In case you somehow missed it, Ichiro was traded to the Yankees today. In a kind of sad, kind of cool twist, the Yankees are in town, so Ichiro was still in right field at Safeco tonight, but he was wearing pinstripes instead of northwest green.
It’s long been said that the only way Ichiro would be traded is if he requested it, and that proved to be the case. Several weeks ago, Ichiro approached management and asked them to consider trading him. He said he realized that the club was getting younger and he is getting older, and that he didn’t feel he has a place on the club for next year. While he didn’t specifically mention it that I noticed, I’m sure that he also wants to play for a winner in the twilight years of his career.
It’s hard to know how to feel about this. One of the characteristics that distinguishes humans from other animals is the ability to hold competing ideas simultaneously, and I think that is necessary here. Ichiro leaving is sad, but it’s not necessarily anything to get mad about.
Ichiro has been my favorite Mariner pretty much since he got here. He was just so cool and so stylish. When he was going good he fit the city perfectly: a little aloof, metropolitan, did things his own way. He modeled for a fashion spread in GQ and made legendary pregame speeches for the all-star game.
He was also the last tie to when the Mariners were good. Anyone who was around in 2001 will never forget the way he took the league by storm. He changed every game and was the talk of baseball. He made the Mariners relevant and exciting. I think at least part of the sadness of Ichiro leaving comes from the loss of what little identity the Mariners had left. As long as they had Ichiro, they had something. Now they’ve lost even that, and there’s no guarantee anyone will fill that hole anytime soon.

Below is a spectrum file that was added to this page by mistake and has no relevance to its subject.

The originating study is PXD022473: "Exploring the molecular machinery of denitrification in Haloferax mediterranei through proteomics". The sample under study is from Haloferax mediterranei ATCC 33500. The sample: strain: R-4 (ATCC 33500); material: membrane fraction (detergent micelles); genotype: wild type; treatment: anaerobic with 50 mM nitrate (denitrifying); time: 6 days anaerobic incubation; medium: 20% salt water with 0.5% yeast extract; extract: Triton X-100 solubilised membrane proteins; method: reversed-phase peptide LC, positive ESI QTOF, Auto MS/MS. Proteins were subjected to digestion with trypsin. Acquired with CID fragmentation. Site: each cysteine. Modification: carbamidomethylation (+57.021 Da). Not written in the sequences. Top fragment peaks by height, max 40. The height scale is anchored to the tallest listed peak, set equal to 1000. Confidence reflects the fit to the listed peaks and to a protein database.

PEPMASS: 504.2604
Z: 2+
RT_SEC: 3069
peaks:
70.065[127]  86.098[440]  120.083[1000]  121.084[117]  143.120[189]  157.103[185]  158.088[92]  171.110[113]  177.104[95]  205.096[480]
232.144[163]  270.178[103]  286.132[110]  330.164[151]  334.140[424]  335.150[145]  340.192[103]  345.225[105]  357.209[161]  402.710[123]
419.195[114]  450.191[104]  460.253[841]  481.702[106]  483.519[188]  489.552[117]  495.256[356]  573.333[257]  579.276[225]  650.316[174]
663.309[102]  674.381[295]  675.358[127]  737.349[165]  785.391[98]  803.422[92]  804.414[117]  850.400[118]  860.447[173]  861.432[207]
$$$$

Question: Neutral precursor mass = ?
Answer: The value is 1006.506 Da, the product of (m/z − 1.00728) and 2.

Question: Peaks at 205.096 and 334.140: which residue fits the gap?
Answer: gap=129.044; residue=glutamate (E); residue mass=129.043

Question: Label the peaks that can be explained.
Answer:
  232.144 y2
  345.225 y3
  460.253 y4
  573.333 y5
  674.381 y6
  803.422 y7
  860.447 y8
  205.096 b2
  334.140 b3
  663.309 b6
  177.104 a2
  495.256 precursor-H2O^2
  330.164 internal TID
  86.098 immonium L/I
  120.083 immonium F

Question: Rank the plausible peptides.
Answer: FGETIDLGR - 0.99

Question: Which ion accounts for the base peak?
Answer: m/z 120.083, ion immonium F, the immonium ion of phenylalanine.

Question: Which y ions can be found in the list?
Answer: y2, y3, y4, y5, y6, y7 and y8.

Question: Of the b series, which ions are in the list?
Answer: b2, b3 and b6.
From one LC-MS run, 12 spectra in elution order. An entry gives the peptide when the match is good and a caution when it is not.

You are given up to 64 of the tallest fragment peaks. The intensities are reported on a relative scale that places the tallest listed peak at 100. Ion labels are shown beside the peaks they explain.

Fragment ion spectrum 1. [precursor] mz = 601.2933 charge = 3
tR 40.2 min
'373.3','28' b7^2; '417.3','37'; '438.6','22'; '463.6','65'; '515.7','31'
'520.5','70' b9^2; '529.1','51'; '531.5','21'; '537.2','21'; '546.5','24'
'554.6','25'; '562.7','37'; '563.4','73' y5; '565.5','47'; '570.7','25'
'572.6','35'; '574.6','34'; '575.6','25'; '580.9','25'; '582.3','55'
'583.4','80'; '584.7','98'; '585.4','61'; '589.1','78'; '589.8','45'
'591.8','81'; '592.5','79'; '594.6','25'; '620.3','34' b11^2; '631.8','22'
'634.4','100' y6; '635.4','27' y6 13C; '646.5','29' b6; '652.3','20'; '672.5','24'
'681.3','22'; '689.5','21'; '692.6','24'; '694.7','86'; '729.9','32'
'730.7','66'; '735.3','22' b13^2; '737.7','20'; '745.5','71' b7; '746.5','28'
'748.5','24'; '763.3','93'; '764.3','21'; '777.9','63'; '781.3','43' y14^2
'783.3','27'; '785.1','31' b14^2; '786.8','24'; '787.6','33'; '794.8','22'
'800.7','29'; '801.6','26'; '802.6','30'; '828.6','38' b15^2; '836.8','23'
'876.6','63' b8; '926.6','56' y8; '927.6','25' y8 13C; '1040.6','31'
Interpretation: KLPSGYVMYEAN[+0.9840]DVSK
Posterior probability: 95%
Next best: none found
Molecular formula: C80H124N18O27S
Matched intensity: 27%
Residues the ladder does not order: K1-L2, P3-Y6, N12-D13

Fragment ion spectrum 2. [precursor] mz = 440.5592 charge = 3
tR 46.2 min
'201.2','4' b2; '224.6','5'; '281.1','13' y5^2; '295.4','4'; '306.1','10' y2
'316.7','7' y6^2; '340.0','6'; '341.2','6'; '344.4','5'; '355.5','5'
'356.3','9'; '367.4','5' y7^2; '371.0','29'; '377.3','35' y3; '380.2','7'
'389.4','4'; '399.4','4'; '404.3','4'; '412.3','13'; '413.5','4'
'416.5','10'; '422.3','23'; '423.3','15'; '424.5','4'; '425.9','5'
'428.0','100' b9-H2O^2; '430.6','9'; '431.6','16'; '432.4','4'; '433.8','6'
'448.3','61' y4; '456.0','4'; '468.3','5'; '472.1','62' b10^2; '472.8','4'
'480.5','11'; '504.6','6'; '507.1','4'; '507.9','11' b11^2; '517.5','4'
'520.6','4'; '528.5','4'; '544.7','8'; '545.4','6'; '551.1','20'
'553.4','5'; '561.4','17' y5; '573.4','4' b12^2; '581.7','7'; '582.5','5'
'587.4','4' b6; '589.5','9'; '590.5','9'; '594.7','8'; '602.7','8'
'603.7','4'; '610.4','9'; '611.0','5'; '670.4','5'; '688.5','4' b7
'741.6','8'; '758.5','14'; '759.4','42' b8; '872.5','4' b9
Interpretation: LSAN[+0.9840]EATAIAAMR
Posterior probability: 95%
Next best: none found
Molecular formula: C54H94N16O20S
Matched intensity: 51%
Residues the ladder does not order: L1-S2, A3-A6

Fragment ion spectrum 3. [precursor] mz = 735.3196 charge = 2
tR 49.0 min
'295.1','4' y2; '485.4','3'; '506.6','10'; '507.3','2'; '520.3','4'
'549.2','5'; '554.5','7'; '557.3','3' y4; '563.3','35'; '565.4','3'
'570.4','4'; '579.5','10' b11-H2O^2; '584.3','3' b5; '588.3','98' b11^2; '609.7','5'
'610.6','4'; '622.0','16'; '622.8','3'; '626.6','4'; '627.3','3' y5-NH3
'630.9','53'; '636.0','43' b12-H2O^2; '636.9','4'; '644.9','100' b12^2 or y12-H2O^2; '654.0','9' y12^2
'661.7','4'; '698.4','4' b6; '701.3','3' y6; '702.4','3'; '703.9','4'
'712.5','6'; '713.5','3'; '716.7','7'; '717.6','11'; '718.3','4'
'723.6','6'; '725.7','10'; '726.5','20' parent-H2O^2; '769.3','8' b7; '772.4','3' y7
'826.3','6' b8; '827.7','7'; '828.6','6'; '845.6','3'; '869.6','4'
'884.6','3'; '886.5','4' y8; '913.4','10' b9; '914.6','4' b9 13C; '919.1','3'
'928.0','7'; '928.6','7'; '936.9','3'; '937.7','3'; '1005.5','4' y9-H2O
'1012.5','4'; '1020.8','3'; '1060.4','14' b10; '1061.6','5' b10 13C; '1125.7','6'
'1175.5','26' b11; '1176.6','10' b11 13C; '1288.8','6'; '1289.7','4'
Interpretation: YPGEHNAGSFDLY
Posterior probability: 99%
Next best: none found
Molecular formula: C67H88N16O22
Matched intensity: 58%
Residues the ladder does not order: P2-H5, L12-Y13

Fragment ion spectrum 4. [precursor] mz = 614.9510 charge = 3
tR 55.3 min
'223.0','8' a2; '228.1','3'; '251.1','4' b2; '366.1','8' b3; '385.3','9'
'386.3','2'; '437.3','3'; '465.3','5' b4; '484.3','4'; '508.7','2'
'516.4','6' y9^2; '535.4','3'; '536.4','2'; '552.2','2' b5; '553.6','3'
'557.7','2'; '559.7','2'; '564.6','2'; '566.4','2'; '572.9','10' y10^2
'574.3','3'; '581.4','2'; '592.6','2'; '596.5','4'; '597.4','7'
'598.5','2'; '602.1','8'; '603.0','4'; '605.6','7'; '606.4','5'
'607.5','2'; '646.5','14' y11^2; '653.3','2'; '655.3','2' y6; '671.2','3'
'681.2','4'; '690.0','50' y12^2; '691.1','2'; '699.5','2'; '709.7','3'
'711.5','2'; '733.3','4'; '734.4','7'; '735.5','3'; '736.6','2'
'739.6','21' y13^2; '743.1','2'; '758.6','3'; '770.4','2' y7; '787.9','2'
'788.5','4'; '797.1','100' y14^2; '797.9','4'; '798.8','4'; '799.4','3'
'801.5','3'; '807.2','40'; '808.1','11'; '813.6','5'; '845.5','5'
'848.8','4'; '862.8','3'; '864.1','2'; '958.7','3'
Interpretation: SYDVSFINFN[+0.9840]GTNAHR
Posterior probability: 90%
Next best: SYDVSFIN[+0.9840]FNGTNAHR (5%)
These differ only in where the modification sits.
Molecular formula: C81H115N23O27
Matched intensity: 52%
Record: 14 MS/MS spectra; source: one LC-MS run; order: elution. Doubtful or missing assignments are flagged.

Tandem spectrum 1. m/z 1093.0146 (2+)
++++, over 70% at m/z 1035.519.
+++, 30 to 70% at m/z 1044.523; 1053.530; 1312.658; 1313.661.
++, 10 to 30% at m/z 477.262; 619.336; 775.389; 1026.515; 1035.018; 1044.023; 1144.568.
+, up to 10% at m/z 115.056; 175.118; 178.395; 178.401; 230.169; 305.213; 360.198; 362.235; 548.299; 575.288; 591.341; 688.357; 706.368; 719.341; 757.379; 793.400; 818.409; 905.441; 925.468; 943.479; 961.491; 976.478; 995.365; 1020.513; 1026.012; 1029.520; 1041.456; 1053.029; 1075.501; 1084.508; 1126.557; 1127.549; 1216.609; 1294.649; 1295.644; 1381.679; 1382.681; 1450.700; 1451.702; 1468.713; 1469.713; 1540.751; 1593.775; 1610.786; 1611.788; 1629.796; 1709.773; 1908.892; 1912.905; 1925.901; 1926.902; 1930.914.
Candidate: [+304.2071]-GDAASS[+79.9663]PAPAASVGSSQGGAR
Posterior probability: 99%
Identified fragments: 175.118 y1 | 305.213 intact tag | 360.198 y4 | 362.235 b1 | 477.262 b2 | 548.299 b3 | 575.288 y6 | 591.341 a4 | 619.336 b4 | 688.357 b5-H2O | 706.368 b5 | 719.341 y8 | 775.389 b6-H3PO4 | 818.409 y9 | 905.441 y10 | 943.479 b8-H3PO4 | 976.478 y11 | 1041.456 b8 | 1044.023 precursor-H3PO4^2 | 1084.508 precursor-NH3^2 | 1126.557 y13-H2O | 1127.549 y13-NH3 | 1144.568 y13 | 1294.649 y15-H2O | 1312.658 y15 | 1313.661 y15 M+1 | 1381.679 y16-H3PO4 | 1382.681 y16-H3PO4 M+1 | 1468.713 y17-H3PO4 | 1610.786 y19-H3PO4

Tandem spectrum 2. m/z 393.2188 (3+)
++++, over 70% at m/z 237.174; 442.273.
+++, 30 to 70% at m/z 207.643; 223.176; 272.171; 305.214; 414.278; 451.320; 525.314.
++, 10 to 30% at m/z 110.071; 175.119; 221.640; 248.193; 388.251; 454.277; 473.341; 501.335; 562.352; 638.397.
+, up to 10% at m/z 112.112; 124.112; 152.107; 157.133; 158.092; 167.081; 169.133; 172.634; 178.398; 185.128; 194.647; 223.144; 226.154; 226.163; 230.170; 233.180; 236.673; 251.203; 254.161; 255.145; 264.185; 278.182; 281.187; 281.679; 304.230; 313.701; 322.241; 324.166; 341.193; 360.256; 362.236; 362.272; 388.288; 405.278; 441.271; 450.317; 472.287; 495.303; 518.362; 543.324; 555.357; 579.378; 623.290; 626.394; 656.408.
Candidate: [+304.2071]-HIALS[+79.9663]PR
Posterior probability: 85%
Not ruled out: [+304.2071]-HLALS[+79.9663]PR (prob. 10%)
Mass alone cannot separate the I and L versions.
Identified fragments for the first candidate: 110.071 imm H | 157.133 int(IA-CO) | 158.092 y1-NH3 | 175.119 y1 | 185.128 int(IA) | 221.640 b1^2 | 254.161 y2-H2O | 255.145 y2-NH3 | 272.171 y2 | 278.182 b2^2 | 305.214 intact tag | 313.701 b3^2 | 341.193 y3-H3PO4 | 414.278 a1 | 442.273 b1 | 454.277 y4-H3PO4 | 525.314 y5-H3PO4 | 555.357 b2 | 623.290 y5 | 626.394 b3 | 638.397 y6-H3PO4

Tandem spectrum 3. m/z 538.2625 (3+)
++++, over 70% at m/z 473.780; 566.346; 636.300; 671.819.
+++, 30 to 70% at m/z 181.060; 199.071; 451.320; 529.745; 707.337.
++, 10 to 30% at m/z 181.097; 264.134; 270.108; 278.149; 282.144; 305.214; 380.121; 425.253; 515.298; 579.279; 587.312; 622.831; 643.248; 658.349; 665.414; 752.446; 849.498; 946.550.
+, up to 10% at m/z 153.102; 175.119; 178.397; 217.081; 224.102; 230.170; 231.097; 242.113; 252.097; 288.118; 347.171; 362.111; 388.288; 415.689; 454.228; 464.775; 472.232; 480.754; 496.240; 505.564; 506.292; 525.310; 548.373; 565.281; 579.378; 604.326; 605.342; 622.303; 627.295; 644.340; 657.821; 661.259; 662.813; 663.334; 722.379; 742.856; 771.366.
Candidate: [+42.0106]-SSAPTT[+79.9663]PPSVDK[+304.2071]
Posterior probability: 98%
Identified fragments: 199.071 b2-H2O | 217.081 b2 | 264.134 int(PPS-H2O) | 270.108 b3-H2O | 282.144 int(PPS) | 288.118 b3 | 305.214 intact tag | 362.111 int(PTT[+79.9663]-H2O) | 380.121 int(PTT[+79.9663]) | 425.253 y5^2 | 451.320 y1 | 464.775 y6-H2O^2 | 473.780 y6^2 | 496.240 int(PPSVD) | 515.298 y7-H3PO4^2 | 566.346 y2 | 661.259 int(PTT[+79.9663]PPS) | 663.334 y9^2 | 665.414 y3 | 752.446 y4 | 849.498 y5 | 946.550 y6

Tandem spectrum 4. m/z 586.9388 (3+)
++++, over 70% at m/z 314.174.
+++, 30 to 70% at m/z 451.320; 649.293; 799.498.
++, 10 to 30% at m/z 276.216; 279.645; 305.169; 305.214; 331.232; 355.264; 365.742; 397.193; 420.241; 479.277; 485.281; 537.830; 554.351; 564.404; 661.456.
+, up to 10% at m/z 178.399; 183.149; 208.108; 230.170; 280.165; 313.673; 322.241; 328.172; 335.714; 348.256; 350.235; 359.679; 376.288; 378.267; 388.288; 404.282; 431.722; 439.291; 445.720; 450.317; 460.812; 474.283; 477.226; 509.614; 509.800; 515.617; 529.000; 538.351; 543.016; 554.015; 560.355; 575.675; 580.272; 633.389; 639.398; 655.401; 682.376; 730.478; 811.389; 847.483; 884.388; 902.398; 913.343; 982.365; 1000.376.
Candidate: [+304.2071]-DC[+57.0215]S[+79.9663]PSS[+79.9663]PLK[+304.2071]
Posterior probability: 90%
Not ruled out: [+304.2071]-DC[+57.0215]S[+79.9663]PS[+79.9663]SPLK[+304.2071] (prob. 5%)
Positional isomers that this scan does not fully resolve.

There are a few what I would call misconceptions I’ve seen floating around. The first is that this is a trade made to help the Mariners. I guess in a way it is, and I’ll talk about that in a minute. This trade didn’t bring in great prospects or anything, though. They got two pitching prospects who might someday be major league middle relievers. That leads to the second misconception. Trading Ichiro, even for a weak return, is not a failure by the Mariners management. The only reason he was traded was because he requested it, and he had no trade value due to his play and contract. This is completely a move made to take care of and reward Ichiro, and for that the Mariners deserve credit, even if it sucks to see him in a different uniform. In most ways, this trade wasn’t about baseball, and that’s okay.
Bringing Ichiro back next year would have been a mistake. It was simply time to move on. No one expected him moving on would happen in this fashion, but it does prevent a potential headache this offseason if Ichiro had wanted to come back. I was one of those who always thought he’d find a way to play well into his 40s, so his sudden decline is surprising and disappointing. It’s time for the Mariners to build a winning team, and there was really no way Ichiro could have been part of it.
We’ll all miss you, Ichiro. Even the last two years, you still had those moments where you did something amazing and brought us to our feet. Thank you for so many great memories and for making the last ten years of Mariners baseball slightly less painful. I wish you could have seen the playoffs in Seattle this season, but I’m happy for you that you’ll at least see them in New York. You will always be a Seattle legend.